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Appendix: The Basics
it follows easily that G is the direct product of the subgroups Mi in every
possible ordering of these subgroups. Given a finite collection X of normal
subgroups of a group G, therefore, it is meaningful to say that G is the
direct product of the members of X without specifying an ordering.
We have already seen that the external direct product P of groups Gi
is the internal direct product of certain subgroups Ni P, where Ni = G{.
Another connection between external and internal direct products is the
following.
X.23. Lemma. Let G be a group, and suppose that G is the internal direct
product of the normal subgroups Mi for 1 i r. Then G is isomorphic to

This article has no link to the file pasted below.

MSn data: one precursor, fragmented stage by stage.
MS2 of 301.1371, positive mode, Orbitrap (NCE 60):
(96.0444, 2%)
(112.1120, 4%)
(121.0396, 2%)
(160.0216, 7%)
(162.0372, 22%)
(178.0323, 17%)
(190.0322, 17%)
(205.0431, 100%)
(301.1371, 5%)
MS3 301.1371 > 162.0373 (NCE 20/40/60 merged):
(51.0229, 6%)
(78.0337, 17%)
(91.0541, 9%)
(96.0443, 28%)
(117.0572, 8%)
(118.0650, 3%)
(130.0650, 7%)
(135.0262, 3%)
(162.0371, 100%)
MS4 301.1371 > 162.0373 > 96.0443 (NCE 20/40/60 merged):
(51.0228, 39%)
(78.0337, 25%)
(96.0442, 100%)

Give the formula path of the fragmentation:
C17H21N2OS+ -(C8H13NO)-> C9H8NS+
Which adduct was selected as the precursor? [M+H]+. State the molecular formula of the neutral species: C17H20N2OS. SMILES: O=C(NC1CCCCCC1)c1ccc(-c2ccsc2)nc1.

the external direct product of the groups Mi.
Proof. Let P be the external direct product of the Mi, and construct a
map 9 from P to G by setting
0((rai, 777-2, ? ^v)) = 7774777, 2 mr .
Then 9 is a bijection since every element of G is uniquely of the form
777,1772 2 * * Tnr with rrii E Mi. To show that 9 is an isomorphism, we need
(xix2 - xr)(y1y2 '-yr) = xiyix2y2 xryr
for Xi,yi G M^, and this is clear since Xi and yj commute when i j .
For an example of how this can be used, suppose that G is an internal
direct product of normal subgroups, each of which has a trivial center. To
prove that Z(G) = 1, it suffices to prove that Z(F) = 1, where P is the
isomorphic group constructed as the external direct product of the factors
of G. It is clear, however, that an r-tuple (mi, 7722,..., rar) is central in P
if and only if each component rrii is central in its respective group, and it
follows that Z(P) = 1.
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